The remarkable letter is one of several among the Gertrude Sanford Legendre Papers, 1836-2000, at the College of Charleston’s Special Collections. Was the cocoon of resort life — bridge, backgammon, lunch at the Golf Club with Count Ciano or an afternoon of chukkers at the polo Club — the only way Jane Sanford Pansa could have survived the war?

While a herd of earlier Gilded Age debs and dames couldn’t resist the charms of English and French entitlements, here is a look back when dancing with an Italian dictator was assumed no more than a passing phase.


Society in Rome, a nationally syndicated column, reported the latest US-Italian title mergers, polo matches, and balls, during the 1920s and 1930s. [Palm Beach Post Archive]

The International press may have been shut out from events, but Mrs. Hearst appeared to have carte blanche.

By the end of 1925, Il Duce had converted every aspect of Italy into a Fascist state, including “… nourishing new forms and creating the new style of Italian beauty.” [Associated Press]


March 1926, Palm Beach. Count Arnaldo Tamburini’s black-shirt portrait of his friend Benito Mussolini was exhibited at the Burnet-Clark Galleries in the Wyeth Building on South County Road. The Los Angeles Times described it as “Painted from life during Mussolini’s March to Rome, the first sitting was at Levanto on the day he proclaimed his intention to march … the portrait of the Italian dictator that will be for future generations what David’s portrait of Napoleon has been to ours.” [Palm Beach Post Archive]

Count Arnaldo and Countess Dalja settled in Pasadena, apparently a perfect fit with the “knocked-down dragged-out’ Hollywood set assuring them invitations to A-list bashes. [Los Angeles Evening Express]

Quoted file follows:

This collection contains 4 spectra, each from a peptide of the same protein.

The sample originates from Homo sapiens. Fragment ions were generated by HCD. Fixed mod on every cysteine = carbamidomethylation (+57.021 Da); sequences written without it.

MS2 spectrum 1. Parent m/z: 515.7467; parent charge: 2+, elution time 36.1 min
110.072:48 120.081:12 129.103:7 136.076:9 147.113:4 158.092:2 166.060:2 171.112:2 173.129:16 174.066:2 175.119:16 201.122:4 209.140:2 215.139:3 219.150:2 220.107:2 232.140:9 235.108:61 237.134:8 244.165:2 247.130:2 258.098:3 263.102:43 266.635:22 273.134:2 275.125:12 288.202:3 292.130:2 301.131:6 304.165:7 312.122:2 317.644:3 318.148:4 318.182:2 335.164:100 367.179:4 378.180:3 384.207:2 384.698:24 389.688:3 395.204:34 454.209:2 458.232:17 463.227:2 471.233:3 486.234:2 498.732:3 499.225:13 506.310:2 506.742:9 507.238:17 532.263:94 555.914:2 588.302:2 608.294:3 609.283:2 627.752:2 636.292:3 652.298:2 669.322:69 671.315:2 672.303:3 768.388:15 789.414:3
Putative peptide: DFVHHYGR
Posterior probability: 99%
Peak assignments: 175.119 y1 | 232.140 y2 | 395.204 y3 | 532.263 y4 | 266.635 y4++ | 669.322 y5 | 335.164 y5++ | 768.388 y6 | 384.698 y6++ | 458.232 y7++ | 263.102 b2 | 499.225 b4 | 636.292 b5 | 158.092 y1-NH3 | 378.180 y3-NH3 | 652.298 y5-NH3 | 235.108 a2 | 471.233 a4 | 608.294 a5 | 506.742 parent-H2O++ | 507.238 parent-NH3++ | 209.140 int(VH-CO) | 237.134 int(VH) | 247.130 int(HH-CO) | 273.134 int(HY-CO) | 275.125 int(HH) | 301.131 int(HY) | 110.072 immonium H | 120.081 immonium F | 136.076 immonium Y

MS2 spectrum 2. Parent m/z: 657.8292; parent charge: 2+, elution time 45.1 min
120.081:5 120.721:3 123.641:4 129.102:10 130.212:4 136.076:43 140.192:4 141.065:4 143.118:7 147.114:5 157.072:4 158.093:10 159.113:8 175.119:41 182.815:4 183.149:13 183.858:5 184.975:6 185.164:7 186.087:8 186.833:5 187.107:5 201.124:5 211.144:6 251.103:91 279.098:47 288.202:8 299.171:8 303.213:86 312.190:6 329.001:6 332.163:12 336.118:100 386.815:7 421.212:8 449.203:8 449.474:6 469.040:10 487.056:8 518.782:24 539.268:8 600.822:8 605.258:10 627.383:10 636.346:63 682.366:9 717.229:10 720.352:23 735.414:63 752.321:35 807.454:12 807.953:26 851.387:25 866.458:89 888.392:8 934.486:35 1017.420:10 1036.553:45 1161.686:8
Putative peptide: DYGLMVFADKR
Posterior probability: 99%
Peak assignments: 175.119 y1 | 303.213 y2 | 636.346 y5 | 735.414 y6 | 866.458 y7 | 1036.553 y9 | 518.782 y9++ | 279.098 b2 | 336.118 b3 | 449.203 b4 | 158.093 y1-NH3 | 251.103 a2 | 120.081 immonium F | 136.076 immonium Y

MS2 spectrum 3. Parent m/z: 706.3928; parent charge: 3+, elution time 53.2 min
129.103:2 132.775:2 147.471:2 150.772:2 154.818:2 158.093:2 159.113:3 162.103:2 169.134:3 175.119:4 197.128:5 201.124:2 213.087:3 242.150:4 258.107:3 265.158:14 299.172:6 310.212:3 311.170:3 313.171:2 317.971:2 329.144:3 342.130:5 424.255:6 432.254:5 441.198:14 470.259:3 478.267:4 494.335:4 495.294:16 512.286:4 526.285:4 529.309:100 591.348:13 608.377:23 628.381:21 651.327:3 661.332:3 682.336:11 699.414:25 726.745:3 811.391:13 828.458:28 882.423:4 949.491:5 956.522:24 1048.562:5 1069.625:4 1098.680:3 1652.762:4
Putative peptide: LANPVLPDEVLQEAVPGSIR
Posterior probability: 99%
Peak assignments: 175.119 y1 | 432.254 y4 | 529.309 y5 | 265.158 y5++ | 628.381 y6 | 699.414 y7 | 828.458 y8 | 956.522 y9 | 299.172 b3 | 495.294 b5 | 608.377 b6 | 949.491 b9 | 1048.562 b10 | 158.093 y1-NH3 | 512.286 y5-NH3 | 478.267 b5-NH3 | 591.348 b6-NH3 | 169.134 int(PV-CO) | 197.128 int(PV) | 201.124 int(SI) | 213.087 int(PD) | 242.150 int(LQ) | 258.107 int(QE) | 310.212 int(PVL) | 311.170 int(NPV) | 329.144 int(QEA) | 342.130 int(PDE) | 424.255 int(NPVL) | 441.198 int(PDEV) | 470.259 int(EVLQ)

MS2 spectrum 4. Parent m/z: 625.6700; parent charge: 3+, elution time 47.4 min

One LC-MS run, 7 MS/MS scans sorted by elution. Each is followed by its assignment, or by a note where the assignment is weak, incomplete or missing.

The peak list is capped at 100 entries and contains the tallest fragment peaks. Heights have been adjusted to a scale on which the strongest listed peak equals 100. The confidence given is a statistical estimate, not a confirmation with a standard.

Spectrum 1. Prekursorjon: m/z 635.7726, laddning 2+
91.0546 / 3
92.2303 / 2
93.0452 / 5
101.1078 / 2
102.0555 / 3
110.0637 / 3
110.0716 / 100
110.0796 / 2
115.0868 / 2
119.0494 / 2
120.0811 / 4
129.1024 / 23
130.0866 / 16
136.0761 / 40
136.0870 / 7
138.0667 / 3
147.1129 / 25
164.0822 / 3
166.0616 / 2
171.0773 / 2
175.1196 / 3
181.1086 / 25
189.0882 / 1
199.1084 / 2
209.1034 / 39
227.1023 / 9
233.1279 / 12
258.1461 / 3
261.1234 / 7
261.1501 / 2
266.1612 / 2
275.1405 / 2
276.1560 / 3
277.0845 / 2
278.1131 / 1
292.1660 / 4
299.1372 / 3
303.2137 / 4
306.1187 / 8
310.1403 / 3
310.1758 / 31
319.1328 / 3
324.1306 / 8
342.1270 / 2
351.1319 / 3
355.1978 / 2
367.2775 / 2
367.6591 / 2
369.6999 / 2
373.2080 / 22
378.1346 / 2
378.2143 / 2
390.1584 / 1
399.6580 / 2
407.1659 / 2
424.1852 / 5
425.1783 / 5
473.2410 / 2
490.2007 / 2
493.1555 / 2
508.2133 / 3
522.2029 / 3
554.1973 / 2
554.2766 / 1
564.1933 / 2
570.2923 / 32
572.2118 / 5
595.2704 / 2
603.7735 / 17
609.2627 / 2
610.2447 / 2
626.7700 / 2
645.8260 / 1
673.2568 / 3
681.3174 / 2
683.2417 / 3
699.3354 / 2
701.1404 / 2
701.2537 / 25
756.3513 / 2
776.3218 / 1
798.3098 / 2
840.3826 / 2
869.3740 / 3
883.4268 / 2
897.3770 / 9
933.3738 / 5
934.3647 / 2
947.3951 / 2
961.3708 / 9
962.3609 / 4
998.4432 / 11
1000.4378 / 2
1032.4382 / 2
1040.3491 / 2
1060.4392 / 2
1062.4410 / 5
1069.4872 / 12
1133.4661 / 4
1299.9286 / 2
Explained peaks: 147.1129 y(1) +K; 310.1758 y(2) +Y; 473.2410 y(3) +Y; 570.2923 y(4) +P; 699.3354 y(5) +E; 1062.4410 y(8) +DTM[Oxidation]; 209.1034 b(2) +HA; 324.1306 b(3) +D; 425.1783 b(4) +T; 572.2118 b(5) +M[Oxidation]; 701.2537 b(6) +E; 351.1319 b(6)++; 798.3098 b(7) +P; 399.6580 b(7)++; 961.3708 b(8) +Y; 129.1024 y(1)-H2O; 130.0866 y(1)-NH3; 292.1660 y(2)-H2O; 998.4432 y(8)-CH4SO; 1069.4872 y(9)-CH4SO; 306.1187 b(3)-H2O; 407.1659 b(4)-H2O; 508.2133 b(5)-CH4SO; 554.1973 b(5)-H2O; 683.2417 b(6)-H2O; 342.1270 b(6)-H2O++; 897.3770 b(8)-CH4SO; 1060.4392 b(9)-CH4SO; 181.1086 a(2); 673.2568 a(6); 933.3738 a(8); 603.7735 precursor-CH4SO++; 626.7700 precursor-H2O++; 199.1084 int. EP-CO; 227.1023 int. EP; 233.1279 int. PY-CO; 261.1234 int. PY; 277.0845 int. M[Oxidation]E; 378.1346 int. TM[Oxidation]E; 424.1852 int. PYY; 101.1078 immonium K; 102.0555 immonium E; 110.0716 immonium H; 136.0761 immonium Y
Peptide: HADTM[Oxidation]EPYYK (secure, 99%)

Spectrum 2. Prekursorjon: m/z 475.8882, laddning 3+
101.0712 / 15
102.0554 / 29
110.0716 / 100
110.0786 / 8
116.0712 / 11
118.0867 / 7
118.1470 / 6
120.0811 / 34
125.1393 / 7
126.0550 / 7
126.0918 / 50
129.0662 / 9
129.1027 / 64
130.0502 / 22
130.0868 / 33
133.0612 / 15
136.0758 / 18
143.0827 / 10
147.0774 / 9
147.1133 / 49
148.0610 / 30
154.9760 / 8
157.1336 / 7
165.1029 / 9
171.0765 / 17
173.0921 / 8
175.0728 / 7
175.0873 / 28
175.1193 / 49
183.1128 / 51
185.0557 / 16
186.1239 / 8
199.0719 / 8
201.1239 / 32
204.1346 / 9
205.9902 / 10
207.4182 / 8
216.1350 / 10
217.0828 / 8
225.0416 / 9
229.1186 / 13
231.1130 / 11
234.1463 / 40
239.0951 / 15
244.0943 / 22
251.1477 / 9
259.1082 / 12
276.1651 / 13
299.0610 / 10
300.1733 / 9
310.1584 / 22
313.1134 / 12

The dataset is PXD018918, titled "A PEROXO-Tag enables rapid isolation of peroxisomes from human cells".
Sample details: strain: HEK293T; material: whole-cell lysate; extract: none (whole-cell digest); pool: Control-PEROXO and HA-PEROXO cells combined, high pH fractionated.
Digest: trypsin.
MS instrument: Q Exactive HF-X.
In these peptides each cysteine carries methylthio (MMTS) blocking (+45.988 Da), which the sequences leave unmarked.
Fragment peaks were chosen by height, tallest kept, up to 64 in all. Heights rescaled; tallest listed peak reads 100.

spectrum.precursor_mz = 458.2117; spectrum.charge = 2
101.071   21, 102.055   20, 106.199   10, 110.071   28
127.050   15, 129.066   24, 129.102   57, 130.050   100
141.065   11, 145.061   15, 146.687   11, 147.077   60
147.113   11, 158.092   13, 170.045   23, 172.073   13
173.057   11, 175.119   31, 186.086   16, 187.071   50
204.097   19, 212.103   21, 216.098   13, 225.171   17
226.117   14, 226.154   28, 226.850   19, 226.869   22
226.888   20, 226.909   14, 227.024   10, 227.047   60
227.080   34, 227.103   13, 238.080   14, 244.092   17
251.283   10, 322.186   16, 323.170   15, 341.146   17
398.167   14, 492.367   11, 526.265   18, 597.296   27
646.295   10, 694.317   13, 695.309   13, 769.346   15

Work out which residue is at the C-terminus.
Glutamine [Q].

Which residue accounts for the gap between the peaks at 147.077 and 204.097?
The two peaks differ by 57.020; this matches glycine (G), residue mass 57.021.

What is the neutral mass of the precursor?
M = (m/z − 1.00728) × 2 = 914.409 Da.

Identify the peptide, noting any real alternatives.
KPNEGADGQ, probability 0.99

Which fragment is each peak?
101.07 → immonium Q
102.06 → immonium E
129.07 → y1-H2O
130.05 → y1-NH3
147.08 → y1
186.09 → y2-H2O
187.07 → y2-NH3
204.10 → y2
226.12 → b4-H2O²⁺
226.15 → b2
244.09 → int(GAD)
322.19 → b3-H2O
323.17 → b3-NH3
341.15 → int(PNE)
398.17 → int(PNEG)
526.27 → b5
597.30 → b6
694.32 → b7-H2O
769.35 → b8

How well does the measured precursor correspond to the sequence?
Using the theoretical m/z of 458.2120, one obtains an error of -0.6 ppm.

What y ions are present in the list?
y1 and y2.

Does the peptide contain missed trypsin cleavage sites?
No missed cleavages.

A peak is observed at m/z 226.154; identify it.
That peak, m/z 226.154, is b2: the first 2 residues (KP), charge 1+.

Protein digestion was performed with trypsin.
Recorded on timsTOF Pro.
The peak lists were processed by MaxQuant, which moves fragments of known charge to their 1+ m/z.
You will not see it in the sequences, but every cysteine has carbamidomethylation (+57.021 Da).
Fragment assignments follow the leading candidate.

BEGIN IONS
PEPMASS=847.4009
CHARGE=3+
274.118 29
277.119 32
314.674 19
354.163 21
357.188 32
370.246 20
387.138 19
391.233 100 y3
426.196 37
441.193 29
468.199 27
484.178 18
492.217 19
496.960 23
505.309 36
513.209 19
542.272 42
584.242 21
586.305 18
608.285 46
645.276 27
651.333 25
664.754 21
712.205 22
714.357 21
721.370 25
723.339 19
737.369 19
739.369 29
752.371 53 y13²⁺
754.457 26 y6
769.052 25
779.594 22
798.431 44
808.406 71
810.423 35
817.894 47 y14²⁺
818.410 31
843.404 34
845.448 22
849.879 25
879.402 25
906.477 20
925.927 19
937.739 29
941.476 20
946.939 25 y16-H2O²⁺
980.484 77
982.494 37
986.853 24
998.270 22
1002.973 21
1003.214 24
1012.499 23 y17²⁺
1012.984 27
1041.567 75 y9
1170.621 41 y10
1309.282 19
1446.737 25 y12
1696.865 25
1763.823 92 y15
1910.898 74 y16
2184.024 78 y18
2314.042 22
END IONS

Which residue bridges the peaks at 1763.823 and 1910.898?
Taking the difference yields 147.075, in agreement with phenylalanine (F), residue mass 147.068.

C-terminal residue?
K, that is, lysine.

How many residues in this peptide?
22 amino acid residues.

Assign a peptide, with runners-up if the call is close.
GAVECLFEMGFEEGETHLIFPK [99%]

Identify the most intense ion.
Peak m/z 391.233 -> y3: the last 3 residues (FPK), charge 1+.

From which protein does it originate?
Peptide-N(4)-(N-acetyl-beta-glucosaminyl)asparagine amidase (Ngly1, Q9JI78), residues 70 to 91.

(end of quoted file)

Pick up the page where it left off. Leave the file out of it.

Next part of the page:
“Greatly worried about his inability to sleep,” Count Tamburini took his own life. The whereabouts of the Mussolini portrait remains a mystery. [Library Of Congress & Chicago Tribune]


January 1927, Editorial. “The exhaustive process of thinking that is all done for them by Monsieur Mussolini, fully and with dexterity and dispatch. Tyrannical? Undoubtedly, but the thing seems so far to be producing fine results in some directions and maybe the end will justify the means. Who knows?” [THE PALM BEACH POST]

Two weeks before Ned and Marjorie Hutton moved into Mar-a-Lago with its interior Italianate historical tableaus staged by Joseph Urban, Americans awakened on Sunday morning, January 9, 1927, to “My Twenty-Four Hours,” the first of several lengthy columns written by Benito Mussolini and syndicated nationwide by UPI, including The Palm Beach Post. Each article was “revised, corrected and approved by Il Duce.”

“Fascism must be ready to continue Italian tradition and project itself in these realms in order to store itself in the past. We are restoring ancient Rome … Within the next five years, Rome will practically be rebuilt to show forth the splendor of the old harmonized with the constructive spirit of the new and become the metropolis of the Latin world.” – Benito Mussolini.
“Occasionally, a restricted, very restricted, number of women are admitted to audience. At Palazzo Chigi I have grown used to seeing an occasional woman coming in, but my natural tendency is to prohibit their entrance. I have given imperative orders that at the Palazzo Viminate, no woman shall be admitted. I have told my subordinates never am I to see a woman in the palace. They interfere with the efficient procedure of the work. They cause delay and do not appreciate the business-like character introducing by their presence an obligatory deference not necessary in the company of men.” – Benito Mussolini.

January 22, 1927

Ned and Marjorie Hutton arrived at Palm Beach for their first season at Mar-a-Lago, replete with a mélange of historical reproductions including a living room copied from the Thousand-Wing Ceiling at the Accademia in Venice and a dining room inspired by Rome’s Chigi Palace.

Located on the Piazza Colonna, the Chigi Palace was acquired by the Italian government in 1918, for the purpose of housing “the department of the colonies,” that became known as the Ministry of Foreign affairs after Mussolini took power in 1920. While living at the Villa Torlonia, Mussolini would meet at the Chigi Palace with foreign diplomats, dignitaries, and visiting notable Americans.